The Merry Wives of Windsor
Act IV, Scenes i-ii
Mistress Page, Mistress Quickly, and William Page enter. The two women wonder if Falstaff has arrived at Mistress Ford's yet, and Mistress Page says she must just take her son to school. Evans, the schoolteacher, enters and says he has cancelled school that day. Mistress Page says that her husband has said their son has not been learning much at school, so Evans asks him a few questions.
As Evans quizzes William about Latin conjugations and declensions, the uneducated Mistress Quickly interprets the words she can't understand as sexualized slang. Meanwhile, Evans' Welsh mispronunciation mangles most of the words anyway.
Falstaff arrives at Mistress Ford's house. He speaks gladly of his second chance, but then Mistress Page arrives, and Falstaff hides. Mistress Page asks if Mistress Ford is alone, and she says she is. Mistress Page speaks of Ford's jealousy and says that it's good that Falstaff isn't there, since Ford is on his way to the house in a rage again. Mistress Ford admits Falstaff is there and wonders what to do with him. Falstaff emerges and says he won't hide in the laundry basket again. They try to imagine how they could disguise him. Mistress Ford suggests he wears some clothes of her maid's aunt; the clothes of this fat lady will fit him, and he can slip out the door.
While Falstaff puts on the dress, Mistress Ford reveals that she hopes Ford meets Falstaff in disguise, because he hates the maid's aunt and had threatened to beat her if she came to his house again. Mistress Page reveals that Ford really is coming, that she's not just saying it to fool Falstaff. They decide to fool Ford by parading the laundry basket past him, so he will waste time looking through it. Mistress Ford prepares, while Mistress Page comments that their actions will prove that wives can be merry and honest at the same time.
Mistress Ford's servants enter with the laundry basket, and they prepare to leave. Ford, Page, Caius, Evans, and Shallow enter; Ford demands that the servants put down the laundry basket, and he searches through it. Ford's companions urge him not to act so rashly, since his wife is clearly honest. Mistress Ford enters, and he angrily asks her if she is honest or he suspects her without cause, which she says he does. Finding nothing in the laundry, Page and Shallow tell Ford that he is just jealous and plagued by paranoia.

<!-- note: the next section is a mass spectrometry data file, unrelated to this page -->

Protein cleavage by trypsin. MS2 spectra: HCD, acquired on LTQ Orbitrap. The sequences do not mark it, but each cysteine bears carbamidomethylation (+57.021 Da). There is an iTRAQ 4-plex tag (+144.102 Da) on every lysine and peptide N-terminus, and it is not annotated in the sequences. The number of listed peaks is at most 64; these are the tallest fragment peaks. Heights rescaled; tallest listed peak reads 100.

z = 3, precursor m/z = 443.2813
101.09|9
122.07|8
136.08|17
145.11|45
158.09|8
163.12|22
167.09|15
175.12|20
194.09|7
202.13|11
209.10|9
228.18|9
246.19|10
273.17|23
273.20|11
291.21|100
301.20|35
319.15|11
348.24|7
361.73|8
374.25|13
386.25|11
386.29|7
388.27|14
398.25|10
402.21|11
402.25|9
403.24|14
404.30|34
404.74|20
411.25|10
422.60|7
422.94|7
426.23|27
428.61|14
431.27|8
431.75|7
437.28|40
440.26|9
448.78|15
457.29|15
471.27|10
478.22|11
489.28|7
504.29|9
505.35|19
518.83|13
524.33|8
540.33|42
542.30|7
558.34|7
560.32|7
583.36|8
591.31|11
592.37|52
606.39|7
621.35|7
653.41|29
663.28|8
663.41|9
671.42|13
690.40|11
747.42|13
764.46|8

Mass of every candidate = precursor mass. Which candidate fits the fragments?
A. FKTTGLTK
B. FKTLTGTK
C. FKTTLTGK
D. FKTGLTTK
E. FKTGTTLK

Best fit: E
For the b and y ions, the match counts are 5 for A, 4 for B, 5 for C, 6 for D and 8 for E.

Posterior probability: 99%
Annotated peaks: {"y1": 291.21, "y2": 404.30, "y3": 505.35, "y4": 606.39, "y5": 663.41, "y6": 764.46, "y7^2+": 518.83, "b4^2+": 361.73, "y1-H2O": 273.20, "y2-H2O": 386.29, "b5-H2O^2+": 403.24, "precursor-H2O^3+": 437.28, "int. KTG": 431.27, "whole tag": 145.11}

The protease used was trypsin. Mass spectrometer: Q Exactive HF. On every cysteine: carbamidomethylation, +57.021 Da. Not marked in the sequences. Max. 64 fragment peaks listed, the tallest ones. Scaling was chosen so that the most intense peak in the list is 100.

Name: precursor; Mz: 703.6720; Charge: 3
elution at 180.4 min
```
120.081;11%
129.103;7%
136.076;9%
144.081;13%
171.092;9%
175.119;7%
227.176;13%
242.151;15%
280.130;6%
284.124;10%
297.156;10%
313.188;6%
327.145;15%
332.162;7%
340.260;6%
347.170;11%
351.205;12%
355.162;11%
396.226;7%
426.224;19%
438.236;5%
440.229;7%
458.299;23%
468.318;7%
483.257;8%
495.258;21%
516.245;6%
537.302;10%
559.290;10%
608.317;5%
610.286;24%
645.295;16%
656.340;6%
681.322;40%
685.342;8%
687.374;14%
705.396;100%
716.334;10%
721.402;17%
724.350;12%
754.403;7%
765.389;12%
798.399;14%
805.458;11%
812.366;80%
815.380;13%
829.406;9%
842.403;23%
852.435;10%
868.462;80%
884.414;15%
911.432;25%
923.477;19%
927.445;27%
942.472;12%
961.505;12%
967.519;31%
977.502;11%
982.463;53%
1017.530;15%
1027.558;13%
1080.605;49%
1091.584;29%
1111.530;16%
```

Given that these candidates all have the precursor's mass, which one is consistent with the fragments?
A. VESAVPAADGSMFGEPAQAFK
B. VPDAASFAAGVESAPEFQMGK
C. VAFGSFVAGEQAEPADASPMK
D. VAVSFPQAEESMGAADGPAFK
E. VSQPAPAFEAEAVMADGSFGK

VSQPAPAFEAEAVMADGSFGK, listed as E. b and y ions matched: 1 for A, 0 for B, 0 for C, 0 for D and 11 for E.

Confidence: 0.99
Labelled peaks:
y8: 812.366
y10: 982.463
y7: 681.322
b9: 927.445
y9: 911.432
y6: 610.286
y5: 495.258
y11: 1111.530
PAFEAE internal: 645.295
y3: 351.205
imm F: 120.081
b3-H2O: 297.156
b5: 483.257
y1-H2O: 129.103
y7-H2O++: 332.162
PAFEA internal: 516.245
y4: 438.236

Mistress Page and the disguised Falstaff enter. Ford flies into a rage, saying that he had forbidden the old lady from coming to his house, especially since she is said to be a witch. He beats Falstaff and chases him out. Evans notes that the old lady had a rather thick beard, and Ford realizes his mistake. He and the other men bolt out of the house after Falstaff.
The two women discuss their successful campaign. They are sure they've scared the lusty behavior out of Falstaff. They debate telling their husbands about their schemes in order to convince them that they have been honorable. But if they want to torment Falstaff further, they'll surely be able to scare something up. They agree that publicly shaming him would be the best end to his humiliation.
The encounter between Evans and William is another scene that probably played mostly for laughs in Shakespeare's time. Between Evans' mispronunciation of Latin words and Quickly's suggestive mishearing Latin words as English slang, this scene makes for linguistic humor in any era.
Falstaff's second effort to seduce Mistress Ford is interrupted, like the first, by Mistress Page's fake announcement that Ford is on his way, followed by his actual arrival. This time, they dress the knight as an old fat woman, and he suffers the indignity of being beaten by Ford on the way out of the house. Like Falstaff's first visit, the scene plays like a good slapstick farce.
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